He is manipulative and tells Othello to “observe her [Desdemona] well with Cassio” (Shakespeare, 3.3:197). Iago feeds Othello with countless lies and makes him miserable with something that is not factual. He is determined to get revenge and he does not realize Iago stands insincere. Furthermore, Iago is selfish when he tells Othello, “I am yours for ever” (3.3:479). He betrays Othello yet still let’s him depend on him for his own
As Hoover Jordan comments in his article “Dramatic Illusion in Othello,” Othello “is simply amiable in thinking the best of his fellow men” (Jordan, 1950). Consistent with his position as a man of justice, Othello maintains the attitude fundamental to the legal system: people are innocent until proven guilty. With his astute understanding of human nature, Iago understands Othello’s trusting personality and how he can take advantage of it. In the last scene of the first act, where he first envisions how to cause Othello’s demise, Iago recognizes that Othello “thinks men honest that but seem to be so, and will as tenderly be led by the nose as asses are” (Shakespeare, I. iii.429-431). Thus Othello’s strong disposition to trust people poses a vulnerability to his judgment, since he readily follows those in whom he trusts.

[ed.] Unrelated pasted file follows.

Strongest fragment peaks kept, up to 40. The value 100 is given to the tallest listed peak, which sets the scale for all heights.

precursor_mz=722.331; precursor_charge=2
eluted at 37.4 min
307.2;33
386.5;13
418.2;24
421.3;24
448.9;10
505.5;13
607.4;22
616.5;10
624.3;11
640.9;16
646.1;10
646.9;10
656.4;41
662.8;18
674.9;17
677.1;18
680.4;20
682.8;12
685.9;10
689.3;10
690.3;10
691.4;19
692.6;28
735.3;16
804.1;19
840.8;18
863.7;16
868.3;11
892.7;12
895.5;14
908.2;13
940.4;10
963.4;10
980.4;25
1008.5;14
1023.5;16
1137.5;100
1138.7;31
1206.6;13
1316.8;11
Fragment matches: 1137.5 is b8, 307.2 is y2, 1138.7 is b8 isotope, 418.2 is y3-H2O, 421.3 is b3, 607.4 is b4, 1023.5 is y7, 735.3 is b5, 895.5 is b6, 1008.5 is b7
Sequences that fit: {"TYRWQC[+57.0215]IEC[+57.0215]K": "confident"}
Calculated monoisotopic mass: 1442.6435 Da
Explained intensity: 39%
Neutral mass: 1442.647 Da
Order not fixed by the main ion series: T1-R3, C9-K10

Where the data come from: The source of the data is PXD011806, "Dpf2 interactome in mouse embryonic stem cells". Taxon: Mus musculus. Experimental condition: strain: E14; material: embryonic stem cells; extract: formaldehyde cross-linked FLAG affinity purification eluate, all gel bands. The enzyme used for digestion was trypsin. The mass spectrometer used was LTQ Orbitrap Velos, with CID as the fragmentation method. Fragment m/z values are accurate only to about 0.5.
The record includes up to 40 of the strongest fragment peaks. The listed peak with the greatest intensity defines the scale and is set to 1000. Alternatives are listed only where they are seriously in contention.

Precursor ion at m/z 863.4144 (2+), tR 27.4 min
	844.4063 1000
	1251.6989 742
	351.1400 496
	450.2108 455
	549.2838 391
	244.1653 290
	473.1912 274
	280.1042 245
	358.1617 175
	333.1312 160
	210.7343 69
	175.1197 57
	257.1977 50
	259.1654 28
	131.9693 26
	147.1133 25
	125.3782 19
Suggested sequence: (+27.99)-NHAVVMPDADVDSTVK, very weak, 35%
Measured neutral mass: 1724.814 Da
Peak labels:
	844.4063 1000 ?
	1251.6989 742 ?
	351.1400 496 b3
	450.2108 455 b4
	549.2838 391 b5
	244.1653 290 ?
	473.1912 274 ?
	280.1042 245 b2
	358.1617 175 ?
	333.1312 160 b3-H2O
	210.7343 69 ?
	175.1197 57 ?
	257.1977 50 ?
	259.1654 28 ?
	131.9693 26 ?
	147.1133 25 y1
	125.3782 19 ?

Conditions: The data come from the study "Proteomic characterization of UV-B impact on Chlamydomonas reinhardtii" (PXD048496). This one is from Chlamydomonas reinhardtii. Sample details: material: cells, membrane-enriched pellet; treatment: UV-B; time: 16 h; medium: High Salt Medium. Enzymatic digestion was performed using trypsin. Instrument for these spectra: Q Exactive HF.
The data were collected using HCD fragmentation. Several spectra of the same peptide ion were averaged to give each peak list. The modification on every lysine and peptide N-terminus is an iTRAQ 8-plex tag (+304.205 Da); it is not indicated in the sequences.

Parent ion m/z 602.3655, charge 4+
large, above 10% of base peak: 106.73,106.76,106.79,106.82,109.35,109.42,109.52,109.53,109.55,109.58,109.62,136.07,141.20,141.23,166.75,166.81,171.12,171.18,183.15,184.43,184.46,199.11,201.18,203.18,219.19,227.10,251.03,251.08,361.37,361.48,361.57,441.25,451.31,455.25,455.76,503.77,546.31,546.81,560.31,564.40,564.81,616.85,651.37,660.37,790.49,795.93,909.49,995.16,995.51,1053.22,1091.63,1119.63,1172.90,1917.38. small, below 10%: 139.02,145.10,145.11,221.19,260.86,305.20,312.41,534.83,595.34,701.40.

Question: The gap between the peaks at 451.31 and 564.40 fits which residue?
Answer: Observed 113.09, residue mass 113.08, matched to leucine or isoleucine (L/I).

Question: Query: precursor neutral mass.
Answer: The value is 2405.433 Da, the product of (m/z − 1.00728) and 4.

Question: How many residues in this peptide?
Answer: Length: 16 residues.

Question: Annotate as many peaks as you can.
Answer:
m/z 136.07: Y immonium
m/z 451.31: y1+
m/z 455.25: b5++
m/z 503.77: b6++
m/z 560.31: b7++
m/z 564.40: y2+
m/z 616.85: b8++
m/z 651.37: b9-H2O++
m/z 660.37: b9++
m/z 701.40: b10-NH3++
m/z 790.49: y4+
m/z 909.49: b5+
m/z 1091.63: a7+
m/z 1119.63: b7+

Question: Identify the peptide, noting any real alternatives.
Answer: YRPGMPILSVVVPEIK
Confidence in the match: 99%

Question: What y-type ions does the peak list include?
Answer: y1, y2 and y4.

Throughout Shakespeare’s tragedy Othello, the audience is aware of Iago’s questionable character. The Moor’s ancient deceives the other characters by spreading rumors and appearing to be trustworthy. Discuss the false reputation and honor that Iago uses to further himself. In Act II Scene III, Othello listens as Iago is beginning to explain who started the fight.